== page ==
Steelers, Eagles Predicted to Pull Off Blockbuster Draft Trade

Mike Tomlin reacts after fourth-down stop.

For the first time in two decades, someone other than Kevin Colbert will be leading the 2023 NFL draft for the Pittsburgh Steelers starting April 27. New general manager Omar Khan — though not new to the organization — wants to put his own personal stamp on the 90th draft in franchise history.

If Khan wants to stand out, being aggressive is certainly the way to do it. The Steelers currently stand at No. 17, a variable no-man’s-land of the first-round pecking order. Players that Mike Tomlin covets could easily be off the board by the time Pittsburgh is on the clock. If Khan and assistant general manager Andy Weidl see that scenario unfolding, they could be aggressive and trade up — perhaps even into the top 10.

Cue Pittsburgh’s cross-state rival, the Philadelphia Eagles, picking at the sweet 10-spot. Ever since Weidl was brought on staff from the Eagles, the two teams have been awfully chummy. If the Steelers have their eye on a particular prospect and the draft board plays out like he won’t fall to them, Weidl may just pick up the phone and call his old friend, Eagles general manager Howie Roseman.

Roseman loves hoarding draft capital. He’s one of the best at it in the league. To trade to No. 10, his Eagles would get the Steelers’ original pick 17 and No. 49. Of course, it’s not an Aaron Rodgers kind of blockbuster trade, but it would be blockbuster for the Steelers in the sense that it would give them an opportunity to grab a top-tier player that may not be there seven picks later. The best part about it? They’d still be sitting pretty with the first pick of the second round on Day 2 — a luxury afforded to them by the Chicago Bears in the Chase Claypool trade.

What Steelers Could Do With No. 10 NFL Draft Pick

The 10th overall pick would land the Pittsburgh Steelers that top offensive lineman or top cornerback that they so desperately need. Illinois’ Devon Witherspoon is the cream of the crop of the 2023 cornerback draft class, but he may not be there, even at No. 10. Christian Gonzales (Oregon) Deonte Banks (Maryland), Joey Porter Jr. (Penn State) and Emmanuel Forbes (Mississippi) round out the top five, according to the Pro Football Focus cornerback position rankings.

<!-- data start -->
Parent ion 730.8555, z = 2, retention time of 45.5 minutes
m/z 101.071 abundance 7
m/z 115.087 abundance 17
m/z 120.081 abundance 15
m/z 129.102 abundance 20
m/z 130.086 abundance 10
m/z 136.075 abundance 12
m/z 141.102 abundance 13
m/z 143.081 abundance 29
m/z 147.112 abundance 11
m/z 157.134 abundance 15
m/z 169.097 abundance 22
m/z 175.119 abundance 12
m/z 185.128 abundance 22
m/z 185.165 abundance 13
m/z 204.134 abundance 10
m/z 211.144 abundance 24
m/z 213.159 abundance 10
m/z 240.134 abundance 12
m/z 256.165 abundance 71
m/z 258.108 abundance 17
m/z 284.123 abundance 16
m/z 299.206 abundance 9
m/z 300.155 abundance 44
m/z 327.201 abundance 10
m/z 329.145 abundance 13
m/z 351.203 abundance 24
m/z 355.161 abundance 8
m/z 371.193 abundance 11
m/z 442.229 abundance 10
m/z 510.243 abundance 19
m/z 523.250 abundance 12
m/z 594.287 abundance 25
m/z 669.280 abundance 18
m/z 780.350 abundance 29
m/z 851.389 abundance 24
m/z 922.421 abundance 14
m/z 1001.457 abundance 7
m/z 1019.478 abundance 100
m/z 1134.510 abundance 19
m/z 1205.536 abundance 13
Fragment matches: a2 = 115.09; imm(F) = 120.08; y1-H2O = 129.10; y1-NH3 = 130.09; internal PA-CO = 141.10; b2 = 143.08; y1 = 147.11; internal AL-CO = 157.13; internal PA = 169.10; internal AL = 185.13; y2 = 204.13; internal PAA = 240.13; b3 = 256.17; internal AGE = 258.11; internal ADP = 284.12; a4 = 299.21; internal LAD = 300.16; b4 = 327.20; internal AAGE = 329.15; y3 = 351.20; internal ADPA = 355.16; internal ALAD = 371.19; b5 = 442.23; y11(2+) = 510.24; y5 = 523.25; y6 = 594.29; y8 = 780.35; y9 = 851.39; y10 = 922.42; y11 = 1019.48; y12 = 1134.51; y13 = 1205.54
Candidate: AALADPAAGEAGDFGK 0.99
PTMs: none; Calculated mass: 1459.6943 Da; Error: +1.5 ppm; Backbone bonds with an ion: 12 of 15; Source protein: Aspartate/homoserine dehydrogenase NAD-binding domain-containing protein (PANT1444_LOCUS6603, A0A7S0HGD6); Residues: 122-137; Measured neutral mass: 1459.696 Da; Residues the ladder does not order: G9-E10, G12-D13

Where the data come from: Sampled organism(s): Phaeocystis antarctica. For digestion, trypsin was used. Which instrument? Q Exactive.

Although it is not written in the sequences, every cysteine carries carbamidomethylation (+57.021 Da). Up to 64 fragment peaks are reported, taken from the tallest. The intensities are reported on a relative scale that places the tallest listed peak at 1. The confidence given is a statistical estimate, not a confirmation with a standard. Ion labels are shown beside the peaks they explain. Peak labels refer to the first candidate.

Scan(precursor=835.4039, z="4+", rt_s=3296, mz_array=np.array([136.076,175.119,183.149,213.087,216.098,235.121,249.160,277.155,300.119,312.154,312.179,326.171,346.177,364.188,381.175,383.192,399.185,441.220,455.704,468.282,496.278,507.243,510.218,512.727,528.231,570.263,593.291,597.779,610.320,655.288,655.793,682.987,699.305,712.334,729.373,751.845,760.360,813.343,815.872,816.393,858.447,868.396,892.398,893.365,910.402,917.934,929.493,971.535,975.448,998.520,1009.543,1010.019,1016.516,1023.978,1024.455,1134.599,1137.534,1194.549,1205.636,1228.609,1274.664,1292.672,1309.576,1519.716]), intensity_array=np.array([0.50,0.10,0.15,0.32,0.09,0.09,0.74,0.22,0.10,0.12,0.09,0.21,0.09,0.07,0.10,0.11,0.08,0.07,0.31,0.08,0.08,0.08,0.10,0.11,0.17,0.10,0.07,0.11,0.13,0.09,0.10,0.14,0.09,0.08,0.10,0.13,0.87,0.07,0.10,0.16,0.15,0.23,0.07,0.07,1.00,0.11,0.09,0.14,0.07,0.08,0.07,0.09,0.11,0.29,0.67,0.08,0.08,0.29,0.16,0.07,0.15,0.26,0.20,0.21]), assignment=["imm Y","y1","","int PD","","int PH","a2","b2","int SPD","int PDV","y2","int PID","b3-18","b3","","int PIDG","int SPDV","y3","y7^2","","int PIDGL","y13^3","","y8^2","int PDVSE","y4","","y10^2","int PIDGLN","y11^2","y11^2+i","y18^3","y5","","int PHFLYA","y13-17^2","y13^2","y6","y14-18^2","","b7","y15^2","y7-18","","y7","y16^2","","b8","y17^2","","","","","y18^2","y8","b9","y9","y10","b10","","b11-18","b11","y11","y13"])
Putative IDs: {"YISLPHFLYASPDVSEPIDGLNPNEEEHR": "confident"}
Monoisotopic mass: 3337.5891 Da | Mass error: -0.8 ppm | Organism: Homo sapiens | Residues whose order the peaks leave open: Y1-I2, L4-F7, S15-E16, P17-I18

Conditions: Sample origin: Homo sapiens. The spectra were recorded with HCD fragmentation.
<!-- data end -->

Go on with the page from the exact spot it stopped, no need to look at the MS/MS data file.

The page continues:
In the offensive tackle class, Peter Skoronski (Northwestern) could fall to 10 if Pittsburgh’s lucky. He’s a cut above the rest, which includes Paris Johnson Jr. (Ohio State), Darnell Wright (Tennessee), Anton Harrison (Oklahoma) and Broderick Jones (Georgia). Many mocks show the Steelers selecting Jones at No. 17, but some big boards show him going before that in the 10-15 range.

History of Steelers Trading Up First-Round NFL Draft Picks

In the last 22 years, the Steelers have only traded up three times in the first round. But that was under Kevin Colbert. There’s a new regime in town and they’re looking to knock their first draft out of the park. The duo of general manager Omar Khan and assistant general manager Andy Weidl have already been more active in free agency than in seasons past. While they haven’t necessarily made any splashy moves, they’re moves nonetheless – hopefully ones that improve their roster.

Pittsburgh’s second in-draft trade under Colbert was without question the most memorable.

In 2003, the Steelers traded Nos. 27, 92 and 200 to move up 11 spots to the Kansas City Chiefs‘ No. 17. That exchange netted them one of the best safeties of all time and certainly of the Pittsburgh Steelers: Hall of Famer Troy Polamalu.

Coming off their Championship season, the Steelers were itching to move up from the last pick of the 2006 NFL draft. They did just that in a deal with the New York Giants sending No. 96 (third-round) and No. 129 (fourth-round) to move up five spots to No. 25. With that pick, Pittsburgh selected wide receiver Santonio Holmes.

Pittsburgh’s one unsuccessful trade-up was its most recent. To move up 10 spots from No. 20 to No. 10, the Steelers sent No. 52 (second-round) and a 2020 third-round to the Denver Broncos for inside linebacker Devin Bush. He never lived up to his draft billing and is now a member of the Seattle Seahawks.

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